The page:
How Facebook, Twitter, and YouTube are struggling to keep Taliban at bay
Silicon Valley has a tough job at hand. For the first time in over two decades, social media platforms such as Facebook, Twitter, and YouTube have to come up with ways to balance a response against the Taliban, a conservative terrorist-affiliated group now in control of the state apparatus in Afghanistan. With the terrorist-affiliated group now on the way to govern an entire country, the social media companies grapple with a set of tough questions - should they maintain their user policies to reflect a strict stance against the insurgents, or enable the Taliban regime to operate on social media as any other internationally-recognised government?
For the most part, the social media platforms seem to be taking the no-consideration policy. So far, Facebook and YouTube have said that the Taliban are banned from their platforms, according to US sanctions policies. On the other hand, Twitter has not banned the Taliban yet but is reportedly cracking down on individual pieces of violent content.
YouTube, the online video-sharing and social media platform owned by Google, also said that it will terminate Taliban accounts.
However, some confusion has been reported among the social media platforms on how to handle the Taliban. Although Facebook claims that its ban on the Taliban has been in place "for years" under its "dangerous organisations" policy, it appears that the social media giant only deactivated certain Taliban accounts after facing a set of questions from the New York Times, according to a tweet by Sheera Frenkel, a reporter for the news organisation.
Moreover, Facebook's purported action against Taliban accounts does not seem to have translated across other platforms owned by the company. Facebook-owned instant messaging service WhatsApp said that it will take action against sanctioned people or organisations using the app, but that would involve identifying who uses the app in the first place. A statement by a company spokesperson indicated that WhatsApp has not taken any action against some accounts spreading Taliban propaganda since the platform uses end-to-end encryption for its messages.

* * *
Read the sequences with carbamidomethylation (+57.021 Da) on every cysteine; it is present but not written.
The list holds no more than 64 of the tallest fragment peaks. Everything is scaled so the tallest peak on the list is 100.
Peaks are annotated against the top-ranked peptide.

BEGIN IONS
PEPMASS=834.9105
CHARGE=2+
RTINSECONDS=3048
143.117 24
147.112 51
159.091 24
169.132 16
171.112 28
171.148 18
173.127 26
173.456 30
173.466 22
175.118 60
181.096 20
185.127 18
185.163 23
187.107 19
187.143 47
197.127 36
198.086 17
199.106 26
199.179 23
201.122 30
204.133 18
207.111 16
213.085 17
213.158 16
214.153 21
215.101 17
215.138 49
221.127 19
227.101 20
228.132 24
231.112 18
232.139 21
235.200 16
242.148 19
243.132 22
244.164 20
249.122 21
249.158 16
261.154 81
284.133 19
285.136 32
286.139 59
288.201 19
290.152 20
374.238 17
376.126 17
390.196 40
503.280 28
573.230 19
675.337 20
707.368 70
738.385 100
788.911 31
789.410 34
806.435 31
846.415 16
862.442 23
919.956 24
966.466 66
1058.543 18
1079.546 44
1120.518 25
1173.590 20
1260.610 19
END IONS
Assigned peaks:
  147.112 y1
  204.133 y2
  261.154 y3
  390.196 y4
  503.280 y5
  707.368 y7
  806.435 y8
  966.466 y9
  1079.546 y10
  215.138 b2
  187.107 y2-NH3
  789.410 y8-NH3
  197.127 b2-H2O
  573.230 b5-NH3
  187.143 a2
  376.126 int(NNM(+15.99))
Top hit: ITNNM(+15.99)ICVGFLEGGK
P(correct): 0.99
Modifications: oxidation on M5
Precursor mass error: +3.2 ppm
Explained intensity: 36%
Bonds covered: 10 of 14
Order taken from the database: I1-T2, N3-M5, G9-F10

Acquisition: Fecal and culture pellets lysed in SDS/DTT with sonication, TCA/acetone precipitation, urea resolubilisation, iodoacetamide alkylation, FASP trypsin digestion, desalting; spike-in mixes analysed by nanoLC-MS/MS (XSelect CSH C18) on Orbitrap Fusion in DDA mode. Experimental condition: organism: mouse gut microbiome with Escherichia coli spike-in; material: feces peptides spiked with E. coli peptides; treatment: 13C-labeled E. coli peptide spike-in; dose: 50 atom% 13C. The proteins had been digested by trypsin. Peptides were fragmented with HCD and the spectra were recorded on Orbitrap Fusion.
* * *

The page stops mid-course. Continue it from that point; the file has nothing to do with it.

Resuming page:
However, Facebook later said that it would be blocking Taliban accounts on WhatsApp eventually, since it considers the group to be a terrorist organisation. For this purpose, the platform will be taking the help of Afghanistan experts, native Dari, and Pashto speakers with knowledge of the local context, to help guide policy.
According to a news report by Politico, the Global Internet Forum to Counter Terrorism -- an industry group launched by Facebook, Twitter, YouTube, and Microsoft to “to prevent terrorists and violent extremists from exploiting digital platforms” -- has not taken an official position on how to address the Taliban regime's communications on social media, leaving the decision to the individual platforms instead.
"They (the companies) are struggling a bit," the political journalism company quotes an official at Access Now, a global digital rights advocacy group, as saying. "I don't think people were fully ready for this to happen in Afghanistan. So what's happening is that much more work is having to be done every hour on this.”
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